UK Trade Policy After Brexit

London regards the Indo-Pacific as the engine of future global economic growth.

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U.K.'s Free Trade Picture | Post-Brexit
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The United Kingdom is trying to redefine its role in the international system after leaving the European Union. A significant part of this process revolves around trade: Trade policy is an exclusive competence of the EU, and as a member the U.K. was automatically part of any trade agreement the bloc signed. But since the beginning of 2021, EU trade agreements have ceased to apply to the U.K. and, therefore, it needs its own trade policy.

The Commonwealth countries, particularly Australia and New Zealand, were easy first targets. An even bigger prize is the Comprehensive and Progressive Agreement for Trans-Pacific Partnership, a free trade deal encompassing Australia, Brunei, Canada, Chile, Japan, Malaysia, Mexico, New Zealand, Peru, Singapore and Vietnam. According to British officials, London should complete the process and become a member by the end of next year. The U.K. regards the Indo-Pacific as the engine of future global economic growth, and London wants to make sure it’s part of it. In September, the U.K. also expressed interest in joining the United States-Mexico-Canada agreement, formerly NAFTA (though U.S. officials were quick to point out that USMCA has no accession clause).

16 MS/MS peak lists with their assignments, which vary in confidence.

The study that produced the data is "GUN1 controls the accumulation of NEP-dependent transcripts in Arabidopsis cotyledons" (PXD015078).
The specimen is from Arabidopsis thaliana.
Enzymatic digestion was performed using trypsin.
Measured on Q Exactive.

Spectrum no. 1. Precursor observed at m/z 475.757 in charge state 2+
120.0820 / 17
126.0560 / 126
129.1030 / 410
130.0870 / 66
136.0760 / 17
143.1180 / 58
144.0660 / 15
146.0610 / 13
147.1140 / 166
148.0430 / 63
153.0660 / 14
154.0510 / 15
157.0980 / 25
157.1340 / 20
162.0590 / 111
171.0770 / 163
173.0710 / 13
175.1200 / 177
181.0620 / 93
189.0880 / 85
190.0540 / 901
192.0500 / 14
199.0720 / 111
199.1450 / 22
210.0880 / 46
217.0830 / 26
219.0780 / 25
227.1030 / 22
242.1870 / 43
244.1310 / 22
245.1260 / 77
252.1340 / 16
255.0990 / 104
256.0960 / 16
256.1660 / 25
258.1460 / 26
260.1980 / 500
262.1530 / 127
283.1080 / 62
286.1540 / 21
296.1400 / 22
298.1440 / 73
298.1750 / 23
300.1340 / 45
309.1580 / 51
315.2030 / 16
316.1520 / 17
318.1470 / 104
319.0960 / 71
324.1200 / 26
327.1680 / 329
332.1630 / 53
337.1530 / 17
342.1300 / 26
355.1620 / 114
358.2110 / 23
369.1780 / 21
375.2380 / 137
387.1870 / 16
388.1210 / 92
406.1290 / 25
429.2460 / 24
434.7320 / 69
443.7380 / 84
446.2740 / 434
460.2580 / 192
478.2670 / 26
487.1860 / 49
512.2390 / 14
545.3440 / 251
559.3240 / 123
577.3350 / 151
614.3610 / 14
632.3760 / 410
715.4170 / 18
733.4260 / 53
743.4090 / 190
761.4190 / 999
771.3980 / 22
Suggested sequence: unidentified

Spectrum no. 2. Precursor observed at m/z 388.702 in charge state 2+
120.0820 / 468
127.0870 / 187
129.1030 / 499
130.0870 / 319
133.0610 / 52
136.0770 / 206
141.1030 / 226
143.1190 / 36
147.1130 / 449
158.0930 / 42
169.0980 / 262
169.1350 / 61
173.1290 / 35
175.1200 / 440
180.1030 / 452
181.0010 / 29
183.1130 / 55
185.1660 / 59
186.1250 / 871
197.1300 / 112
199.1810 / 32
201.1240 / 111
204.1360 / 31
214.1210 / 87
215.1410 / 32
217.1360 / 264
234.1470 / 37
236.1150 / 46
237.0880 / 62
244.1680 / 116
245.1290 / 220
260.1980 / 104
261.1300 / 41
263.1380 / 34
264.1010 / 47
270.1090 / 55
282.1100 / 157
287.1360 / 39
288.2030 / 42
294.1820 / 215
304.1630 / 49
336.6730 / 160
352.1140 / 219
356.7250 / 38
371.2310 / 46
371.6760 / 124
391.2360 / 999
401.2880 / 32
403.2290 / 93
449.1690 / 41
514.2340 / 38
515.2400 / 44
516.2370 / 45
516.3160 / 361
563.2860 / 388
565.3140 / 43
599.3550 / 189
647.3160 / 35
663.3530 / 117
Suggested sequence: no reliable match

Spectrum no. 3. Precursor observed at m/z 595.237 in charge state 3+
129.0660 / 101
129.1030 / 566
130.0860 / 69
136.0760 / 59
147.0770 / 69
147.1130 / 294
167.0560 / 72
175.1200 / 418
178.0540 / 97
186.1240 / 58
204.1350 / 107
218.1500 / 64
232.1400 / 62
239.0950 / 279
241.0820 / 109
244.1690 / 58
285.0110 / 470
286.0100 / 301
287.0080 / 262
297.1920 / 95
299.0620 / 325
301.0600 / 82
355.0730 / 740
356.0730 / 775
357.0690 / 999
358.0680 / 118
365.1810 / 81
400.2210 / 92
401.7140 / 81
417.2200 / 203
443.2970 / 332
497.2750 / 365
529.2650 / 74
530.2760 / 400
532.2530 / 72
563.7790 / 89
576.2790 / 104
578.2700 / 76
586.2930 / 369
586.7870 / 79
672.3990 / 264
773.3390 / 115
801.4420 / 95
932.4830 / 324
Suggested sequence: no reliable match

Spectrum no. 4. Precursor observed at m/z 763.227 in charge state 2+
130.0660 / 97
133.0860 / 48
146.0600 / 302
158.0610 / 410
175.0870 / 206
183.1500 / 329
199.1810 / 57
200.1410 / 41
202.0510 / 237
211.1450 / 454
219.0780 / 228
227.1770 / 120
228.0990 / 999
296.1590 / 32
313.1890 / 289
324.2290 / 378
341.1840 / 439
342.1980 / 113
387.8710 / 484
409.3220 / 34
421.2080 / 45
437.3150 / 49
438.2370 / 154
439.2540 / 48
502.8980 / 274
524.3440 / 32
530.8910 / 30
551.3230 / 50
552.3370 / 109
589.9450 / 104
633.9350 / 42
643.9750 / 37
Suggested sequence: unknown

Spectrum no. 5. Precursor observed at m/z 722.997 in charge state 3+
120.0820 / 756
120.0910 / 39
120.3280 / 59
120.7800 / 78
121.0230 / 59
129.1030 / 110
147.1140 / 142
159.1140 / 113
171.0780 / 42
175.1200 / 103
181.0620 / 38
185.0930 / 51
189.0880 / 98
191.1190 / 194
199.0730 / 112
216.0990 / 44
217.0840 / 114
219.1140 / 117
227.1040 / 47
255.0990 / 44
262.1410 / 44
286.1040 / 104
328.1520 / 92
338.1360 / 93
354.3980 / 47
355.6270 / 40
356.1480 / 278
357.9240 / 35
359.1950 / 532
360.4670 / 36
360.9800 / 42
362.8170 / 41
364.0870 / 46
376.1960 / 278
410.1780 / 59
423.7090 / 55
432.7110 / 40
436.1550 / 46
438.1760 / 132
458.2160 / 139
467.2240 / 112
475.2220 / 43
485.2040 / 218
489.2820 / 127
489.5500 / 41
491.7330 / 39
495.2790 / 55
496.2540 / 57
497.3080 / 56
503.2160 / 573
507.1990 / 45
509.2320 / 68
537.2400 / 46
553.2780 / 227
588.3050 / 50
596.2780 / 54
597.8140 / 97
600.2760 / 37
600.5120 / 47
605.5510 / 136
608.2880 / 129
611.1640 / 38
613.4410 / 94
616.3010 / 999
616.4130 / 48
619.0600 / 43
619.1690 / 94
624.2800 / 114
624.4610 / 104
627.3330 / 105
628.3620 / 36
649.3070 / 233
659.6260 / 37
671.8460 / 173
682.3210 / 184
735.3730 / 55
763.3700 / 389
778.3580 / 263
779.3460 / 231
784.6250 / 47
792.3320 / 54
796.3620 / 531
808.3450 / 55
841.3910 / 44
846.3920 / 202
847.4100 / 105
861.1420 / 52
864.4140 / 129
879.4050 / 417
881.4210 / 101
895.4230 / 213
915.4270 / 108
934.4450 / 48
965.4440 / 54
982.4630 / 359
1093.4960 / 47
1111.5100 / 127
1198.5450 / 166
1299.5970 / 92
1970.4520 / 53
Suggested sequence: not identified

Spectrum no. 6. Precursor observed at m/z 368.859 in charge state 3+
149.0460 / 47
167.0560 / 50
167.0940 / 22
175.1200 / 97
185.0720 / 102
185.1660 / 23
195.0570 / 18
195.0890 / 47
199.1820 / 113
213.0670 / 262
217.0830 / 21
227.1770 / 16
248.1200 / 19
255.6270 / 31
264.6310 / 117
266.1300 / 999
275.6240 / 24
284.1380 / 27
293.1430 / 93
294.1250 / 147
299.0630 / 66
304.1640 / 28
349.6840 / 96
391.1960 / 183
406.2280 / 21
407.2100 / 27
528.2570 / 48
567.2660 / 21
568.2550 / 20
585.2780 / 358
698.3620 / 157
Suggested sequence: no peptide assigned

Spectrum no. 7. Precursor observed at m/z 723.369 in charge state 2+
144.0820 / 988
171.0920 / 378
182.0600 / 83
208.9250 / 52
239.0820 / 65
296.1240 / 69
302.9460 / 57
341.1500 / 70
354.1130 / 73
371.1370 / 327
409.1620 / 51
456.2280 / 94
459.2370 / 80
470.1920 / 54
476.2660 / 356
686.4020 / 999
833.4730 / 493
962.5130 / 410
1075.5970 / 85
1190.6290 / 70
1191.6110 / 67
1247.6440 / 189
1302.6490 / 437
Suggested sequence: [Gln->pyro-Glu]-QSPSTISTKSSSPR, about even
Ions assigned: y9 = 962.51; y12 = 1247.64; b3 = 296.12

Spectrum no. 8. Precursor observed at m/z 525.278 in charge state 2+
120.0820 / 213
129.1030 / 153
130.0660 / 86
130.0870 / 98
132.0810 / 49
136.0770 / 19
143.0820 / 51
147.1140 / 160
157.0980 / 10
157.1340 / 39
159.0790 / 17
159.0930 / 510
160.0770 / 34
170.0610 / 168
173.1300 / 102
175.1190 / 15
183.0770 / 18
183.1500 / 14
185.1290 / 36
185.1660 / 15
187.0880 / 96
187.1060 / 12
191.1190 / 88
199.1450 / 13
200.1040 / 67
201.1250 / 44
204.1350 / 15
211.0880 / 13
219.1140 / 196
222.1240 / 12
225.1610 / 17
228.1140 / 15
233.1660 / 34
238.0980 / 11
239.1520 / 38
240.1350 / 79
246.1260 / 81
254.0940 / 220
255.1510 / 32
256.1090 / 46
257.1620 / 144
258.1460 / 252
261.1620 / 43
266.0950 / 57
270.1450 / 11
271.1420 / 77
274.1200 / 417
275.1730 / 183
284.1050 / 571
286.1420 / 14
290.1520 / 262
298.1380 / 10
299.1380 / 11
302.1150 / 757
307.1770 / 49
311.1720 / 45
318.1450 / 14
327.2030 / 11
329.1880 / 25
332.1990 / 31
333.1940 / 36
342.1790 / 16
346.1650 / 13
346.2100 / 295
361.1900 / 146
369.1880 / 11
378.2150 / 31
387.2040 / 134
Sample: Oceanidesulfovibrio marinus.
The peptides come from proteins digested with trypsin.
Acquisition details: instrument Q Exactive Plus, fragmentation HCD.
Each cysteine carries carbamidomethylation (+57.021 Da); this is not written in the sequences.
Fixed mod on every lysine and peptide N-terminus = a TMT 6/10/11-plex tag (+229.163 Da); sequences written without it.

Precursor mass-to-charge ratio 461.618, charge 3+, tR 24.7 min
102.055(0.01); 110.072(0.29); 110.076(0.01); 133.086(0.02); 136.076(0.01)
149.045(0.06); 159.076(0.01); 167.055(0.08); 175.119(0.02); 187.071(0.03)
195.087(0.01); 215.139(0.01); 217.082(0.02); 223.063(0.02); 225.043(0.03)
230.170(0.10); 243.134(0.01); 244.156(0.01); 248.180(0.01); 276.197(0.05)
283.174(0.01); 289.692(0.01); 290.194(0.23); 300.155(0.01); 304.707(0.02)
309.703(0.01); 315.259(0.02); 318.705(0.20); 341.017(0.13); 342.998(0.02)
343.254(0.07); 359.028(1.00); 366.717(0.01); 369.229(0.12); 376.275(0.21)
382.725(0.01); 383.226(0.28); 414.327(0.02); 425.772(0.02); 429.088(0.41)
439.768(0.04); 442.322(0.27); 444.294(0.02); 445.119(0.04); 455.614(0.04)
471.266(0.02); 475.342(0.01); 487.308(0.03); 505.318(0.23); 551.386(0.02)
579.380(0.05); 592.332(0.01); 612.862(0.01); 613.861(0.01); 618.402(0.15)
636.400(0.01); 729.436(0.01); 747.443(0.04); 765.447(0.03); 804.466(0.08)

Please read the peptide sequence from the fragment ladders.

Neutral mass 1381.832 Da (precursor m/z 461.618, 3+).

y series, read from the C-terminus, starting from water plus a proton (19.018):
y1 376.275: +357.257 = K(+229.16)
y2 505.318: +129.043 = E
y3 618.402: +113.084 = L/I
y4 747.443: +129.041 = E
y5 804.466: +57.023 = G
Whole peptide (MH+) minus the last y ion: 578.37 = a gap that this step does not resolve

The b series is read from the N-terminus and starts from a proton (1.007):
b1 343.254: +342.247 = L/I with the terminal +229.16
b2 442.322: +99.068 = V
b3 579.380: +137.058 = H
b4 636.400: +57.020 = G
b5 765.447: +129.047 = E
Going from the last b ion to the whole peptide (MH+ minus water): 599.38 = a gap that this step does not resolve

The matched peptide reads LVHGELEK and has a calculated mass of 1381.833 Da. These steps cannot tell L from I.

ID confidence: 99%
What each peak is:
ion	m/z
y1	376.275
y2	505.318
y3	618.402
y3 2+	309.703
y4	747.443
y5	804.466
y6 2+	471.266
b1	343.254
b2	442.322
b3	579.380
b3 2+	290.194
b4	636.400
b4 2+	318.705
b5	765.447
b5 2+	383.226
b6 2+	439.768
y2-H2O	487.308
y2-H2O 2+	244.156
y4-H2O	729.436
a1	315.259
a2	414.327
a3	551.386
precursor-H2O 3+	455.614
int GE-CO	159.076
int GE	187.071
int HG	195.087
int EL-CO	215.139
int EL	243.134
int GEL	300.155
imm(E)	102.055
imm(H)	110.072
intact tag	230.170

Finally, the United Kingdom’s geographic position still compels it to engage with Europe. At the end of 2020, London and Brussels signed their own trade agreement, the EU-U.K. Trade and Cooperation Agreement. This deal, however, might be at risk because of a standoff over the Northern Ireland protocol, which regulates Belfast’s post-Brexit trade status.

Geopolitical Futures (GPF) was founded in 2015 by George Friedman, international strategist and author of The Storm Before the Calm and The Next 100 Years. GPF is non-ideological, analyzes the world and forecasts the future using geopolitics: political, economic, military and geographic dimensions at the foundation of a nation.